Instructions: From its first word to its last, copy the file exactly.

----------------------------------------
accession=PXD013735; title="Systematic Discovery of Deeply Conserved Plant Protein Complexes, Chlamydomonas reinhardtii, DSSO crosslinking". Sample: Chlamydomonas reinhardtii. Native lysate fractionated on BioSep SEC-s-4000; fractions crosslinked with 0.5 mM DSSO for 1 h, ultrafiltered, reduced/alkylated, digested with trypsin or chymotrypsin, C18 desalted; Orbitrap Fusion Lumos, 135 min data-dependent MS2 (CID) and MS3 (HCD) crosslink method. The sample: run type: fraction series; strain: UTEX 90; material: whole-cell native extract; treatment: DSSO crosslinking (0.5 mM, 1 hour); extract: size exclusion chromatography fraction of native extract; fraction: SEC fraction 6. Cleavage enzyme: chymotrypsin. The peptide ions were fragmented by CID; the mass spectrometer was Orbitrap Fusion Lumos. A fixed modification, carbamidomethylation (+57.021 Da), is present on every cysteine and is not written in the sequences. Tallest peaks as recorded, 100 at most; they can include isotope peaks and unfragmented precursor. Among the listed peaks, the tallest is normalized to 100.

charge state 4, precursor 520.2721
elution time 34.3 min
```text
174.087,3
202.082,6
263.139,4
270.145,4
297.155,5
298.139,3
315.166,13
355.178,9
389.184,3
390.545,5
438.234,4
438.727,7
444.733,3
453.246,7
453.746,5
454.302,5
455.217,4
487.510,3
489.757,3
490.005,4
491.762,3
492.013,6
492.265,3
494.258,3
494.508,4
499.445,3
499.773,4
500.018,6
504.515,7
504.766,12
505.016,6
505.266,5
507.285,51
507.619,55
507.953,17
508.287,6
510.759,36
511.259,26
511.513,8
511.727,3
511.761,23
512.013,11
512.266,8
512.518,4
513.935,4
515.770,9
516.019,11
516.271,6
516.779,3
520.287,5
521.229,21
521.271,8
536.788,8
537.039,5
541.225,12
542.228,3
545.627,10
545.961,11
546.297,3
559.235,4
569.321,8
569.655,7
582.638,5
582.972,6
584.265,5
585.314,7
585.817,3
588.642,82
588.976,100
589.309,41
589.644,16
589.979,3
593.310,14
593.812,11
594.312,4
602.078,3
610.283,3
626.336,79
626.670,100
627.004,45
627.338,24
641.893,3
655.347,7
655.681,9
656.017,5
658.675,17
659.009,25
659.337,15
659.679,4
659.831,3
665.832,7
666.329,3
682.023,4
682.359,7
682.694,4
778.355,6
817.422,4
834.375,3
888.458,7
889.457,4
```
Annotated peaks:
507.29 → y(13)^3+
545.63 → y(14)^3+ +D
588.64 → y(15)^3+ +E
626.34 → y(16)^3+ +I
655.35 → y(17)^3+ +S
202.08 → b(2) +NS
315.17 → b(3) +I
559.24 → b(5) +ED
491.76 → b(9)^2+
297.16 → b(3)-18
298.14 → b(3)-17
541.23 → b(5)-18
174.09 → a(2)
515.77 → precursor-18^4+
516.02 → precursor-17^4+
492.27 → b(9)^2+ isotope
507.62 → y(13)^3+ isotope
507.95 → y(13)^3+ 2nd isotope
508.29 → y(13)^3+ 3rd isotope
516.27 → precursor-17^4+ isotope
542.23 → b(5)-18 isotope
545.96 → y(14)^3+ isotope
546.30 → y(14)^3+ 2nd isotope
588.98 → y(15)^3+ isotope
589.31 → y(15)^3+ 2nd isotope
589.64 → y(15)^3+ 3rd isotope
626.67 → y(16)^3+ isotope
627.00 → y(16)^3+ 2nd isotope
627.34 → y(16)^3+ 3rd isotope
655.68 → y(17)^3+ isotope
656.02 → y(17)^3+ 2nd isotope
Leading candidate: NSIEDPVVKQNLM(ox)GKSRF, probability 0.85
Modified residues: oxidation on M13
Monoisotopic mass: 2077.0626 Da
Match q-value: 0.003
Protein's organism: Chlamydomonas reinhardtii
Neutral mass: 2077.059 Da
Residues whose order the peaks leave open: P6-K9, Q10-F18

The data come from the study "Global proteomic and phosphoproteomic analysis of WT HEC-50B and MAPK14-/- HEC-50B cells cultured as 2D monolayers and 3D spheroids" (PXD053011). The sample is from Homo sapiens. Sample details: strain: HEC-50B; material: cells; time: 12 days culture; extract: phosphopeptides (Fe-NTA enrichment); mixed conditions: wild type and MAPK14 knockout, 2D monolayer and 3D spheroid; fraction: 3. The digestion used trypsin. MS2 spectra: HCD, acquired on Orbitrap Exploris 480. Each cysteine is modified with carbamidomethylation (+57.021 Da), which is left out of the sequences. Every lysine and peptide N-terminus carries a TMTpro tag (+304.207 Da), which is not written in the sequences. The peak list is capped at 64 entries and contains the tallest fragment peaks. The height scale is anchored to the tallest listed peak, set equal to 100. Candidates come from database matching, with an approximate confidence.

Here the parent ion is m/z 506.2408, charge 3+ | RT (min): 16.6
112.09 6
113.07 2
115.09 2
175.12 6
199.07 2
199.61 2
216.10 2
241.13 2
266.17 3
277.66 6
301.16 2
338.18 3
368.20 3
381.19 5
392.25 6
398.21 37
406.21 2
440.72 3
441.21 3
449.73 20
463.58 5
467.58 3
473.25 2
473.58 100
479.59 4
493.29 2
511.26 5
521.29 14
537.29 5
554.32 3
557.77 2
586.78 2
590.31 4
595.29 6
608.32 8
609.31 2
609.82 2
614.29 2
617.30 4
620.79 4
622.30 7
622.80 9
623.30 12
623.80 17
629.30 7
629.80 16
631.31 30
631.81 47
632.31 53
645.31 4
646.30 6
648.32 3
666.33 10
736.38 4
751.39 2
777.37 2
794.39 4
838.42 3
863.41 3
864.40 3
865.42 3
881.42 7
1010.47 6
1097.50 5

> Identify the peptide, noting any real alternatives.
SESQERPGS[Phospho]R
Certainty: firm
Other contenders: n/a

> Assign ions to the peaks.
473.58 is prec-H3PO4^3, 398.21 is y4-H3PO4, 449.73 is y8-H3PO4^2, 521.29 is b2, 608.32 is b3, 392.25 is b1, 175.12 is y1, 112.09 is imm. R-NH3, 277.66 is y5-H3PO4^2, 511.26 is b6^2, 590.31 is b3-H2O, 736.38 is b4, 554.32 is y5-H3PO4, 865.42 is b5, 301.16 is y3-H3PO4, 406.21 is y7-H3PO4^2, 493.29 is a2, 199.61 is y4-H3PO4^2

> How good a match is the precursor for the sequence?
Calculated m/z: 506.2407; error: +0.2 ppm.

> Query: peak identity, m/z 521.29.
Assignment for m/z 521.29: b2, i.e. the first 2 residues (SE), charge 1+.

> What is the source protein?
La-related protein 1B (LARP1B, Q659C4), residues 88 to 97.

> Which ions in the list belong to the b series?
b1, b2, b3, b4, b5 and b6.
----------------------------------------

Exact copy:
accession=PXD013735; title="Systematic Discovery of Deeply Conserved Plant Protein Complexes, Chlamydomonas reinhardtii, DSSO crosslinking". Sample: Chlamydomonas reinhardtii. Native lysate fractionated on BioSep SEC-s-4000; fractions crosslinked with 0.5 mM DSSO for 1 h, ultrafiltered, reduced/alkylated, digested with trypsin or chymotrypsin, C18 desalted; Orbitrap Fusion Lumos, 135 min data-dependent MS2 (CID) and MS3 (HCD) crosslink method. The sample: run type: fraction series; strain: UTEX 90; material: whole-cell native extract; treatment: DSSO crosslinking (0.5 mM, 1 hour); extract: size exclusion chromatography fraction of native extract; fraction: SEC fraction 6. Cleavage enzyme: chymotrypsin. The peptide ions were fragmented by CID; the mass spectrometer was Orbitrap Fusion Lumos. A fixed modification, carbamidomethylation (+57.021 Da), is present on every cysteine and is not written in the sequences. Tallest peaks as recorded, 100 at most; they can include isotope peaks and unfragmented precursor. Among the listed peaks, the tallest is normalized to 100.

charge state 4, precursor 520.2721
elution time 34.3 min
```text
174.087,3
202.082,6
263.139,4
270.145,4
297.155,5
298.139,3
315.166,13
355.178,9
389.184,3
390.545,5
438.234,4
438.727,7
444.733,3
453.246,7
453.746,5
454.302,5
455.217,4
487.510,3
489.757,3
490.005,4
491.762,3
492.013,6
492.265,3
494.258,3
494.508,4
499.445,3
499.773,4
500.018,6
504.515,7
504.766,12
505.016,6
505.266,5
507.285,51
507.619,55
507.953,17
508.287,6
510.759,36
511.259,26
511.513,8
511.727,3
511.761,23
512.013,11
512.266,8
512.518,4
513.935,4
515.770,9
516.019,11
516.271,6
516.779,3
520.287,5
521.229,21
521.271,8
536.788,8
537.039,5
541.225,12
542.228,3
545.627,10
545.961,11
546.297,3
559.235,4
569.321,8
569.655,7
582.638,5
582.972,6
584.265,5
585.314,7
585.817,3
588.642,82
588.976,100
589.309,41
589.644,16
589.979,3
593.310,14
593.812,11
594.312,4
602.078,3
610.283,3
626.336,79
626.670,100
627.004,45
627.338,24
641.893,3
655.347,7
655.681,9
656.017,5
658.675,17
659.009,25
659.337,15
659.679,4
659.831,3
665.832,7
666.329,3
682.023,4
682.359,7
682.694,4
778.355,6
817.422,4
834.375,3
888.458,7
889.457,4
```
Annotated peaks:
507.29 → y(13)^3+
545.63 → y(14)^3+ +D
588.64 → y(15)^3+ +E
626.34 → y(16)^3+ +I
655.35 → y(17)^3+ +S
202.08 → b(2) +NS
315.17 → b(3) +I
559.24 → b(5) +ED
491.76 → b(9)^2+
297.16 → b(3)-18
298.14 → b(3)-17
541.23 → b(5)-18
174.09 → a(2)
515.77 → precursor-18^4+
516.02 → precursor-17^4+
492.27 → b(9)^2+ isotope
507.62 → y(13)^3+ isotope
507.95 → y(13)^3+ 2nd isotope
508.29 → y(13)^3+ 3rd isotope
516.27 → precursor-17^4+ isotope
542.23 → b(5)-18 isotope
545.96 → y(14)^3+ isotope
546.30 → y(14)^3+ 2nd isotope
588.98 → y(15)^3+ isotope
589.31 → y(15)^3+ 2nd isotope
589.64 → y(15)^3+ 3rd isotope
626.67 → y(16)^3+ isotope
627.00 → y(16)^3+ 2nd isotope
627.34 → y(16)^3+ 3rd isotope
655.68 → y(17)^3+ isotope
656.02 → y(17)^3+ 2nd isotope
Leading candidate: NSIEDPVVKQNLM(ox)GKSRF, probability 0.85
Modified residues: oxidation on M13
Monoisotopic mass: 2077.0626 Da
Match q-value: 0.003
Protein's organism: Chlamydomonas reinhardtii
Neutral mass: 2077.059 Da
Residues whose order the peaks leave open: P6-K9, Q10-F18

The data come from the study "Global proteomic and phosphoproteomic analysis of WT HEC-50B and MAPK14-/- HEC-50B cells cultured as 2D monolayers and 3D spheroids" (PXD053011). The sample is from Homo sapiens. Sample details: strain: HEC-50B; material: cells; time: 12 days culture; extract: phosphopeptides (Fe-NTA enrichment); mixed conditions: wild type and MAPK14 knockout, 2D monolayer and 3D spheroid; fraction: 3. The digestion used trypsin. MS2 spectra: HCD, acquired on Orbitrap Exploris 480. Each cysteine is modified with carbamidomethylation (+57.021 Da), which is left out of the sequences. Every lysine and peptide N-terminus carries a TMTpro tag (+304.207 Da), which is not written in the sequences. The peak list is capped at 64 entries and contains the tallest fragment peaks. The height scale is anchored to the tallest listed peak, set equal to 100. Candidates come from database matching, with an approximate confidence.

Here the parent ion is m/z 506.2408, charge 3+ | RT (min): 16.6
112.09 6
113.07 2
115.09 2
175.12 6
199.07 2
199.61 2
216.10 2
241.13 2
266.17 3
277.66 6
301.16 2
338.18 3
368.20 3
381.19 5
392.25 6
398.21 37
406.21 2
440.72 3
441.21 3
449.73 20
463.58 5
467.58 3
473.25 2
473.58 100
479.59 4
493.29 2
511.26 5
521.29 14
537.29 5
554.32 3
557.77 2
586.78 2
590.31 4
595.29 6
608.32 8
609.31 2
609.82 2
614.29 2
617.30 4
620.79 4
622.30 7
622.80 9
623.30 12
623.80 17
629.30 7
629.80 16
631.31 30
631.81 47
632.31 53
645.31 4
646.30 6
648.32 3
666.33 10
736.38 4
751.39 2
777.37 2
794.39 4
838.42 3
863.41 3
864.40 3
865.42 3
881.42 7
1010.47 6
1097.50 5

> Identify the peptide, noting any real alternatives.
SESQERPGS[Phospho]R
Certainty: firm
Other contenders: n/a

> Assign ions to the peaks.
473.58 is prec-H3PO4^3, 398.21 is y4-H3PO4, 449.73 is y8-H3PO4^2, 521.29 is b2, 608.32 is b3, 392.25 is b1, 175.12 is y1, 112.09 is imm. R-NH3, 277.66 is y5-H3PO4^2, 511.26 is b6^2, 590.31 is b3-H2O, 736.38 is b4, 554.32 is y5-H3PO4, 865.42 is b5, 301.16 is y3-H3PO4, 406.21 is y7-H3PO4^2, 493.29 is a2, 199.61 is y4-H3PO4^2

> How good a match is the precursor for the sequence?
Calculated m/z: 506.2407; error: +0.2 ppm.

> Query: peak identity, m/z 521.29.
Assignment for m/z 521.29: b2, i.e. the first 2 residues (SE), charge 1+.

> What is the source protein?
La-related protein 1B (LARP1B, Q659C4), residues 88 to 97.

> Which ions in the list belong to the b series?
b1, b2, b3, b4, b5 and b6.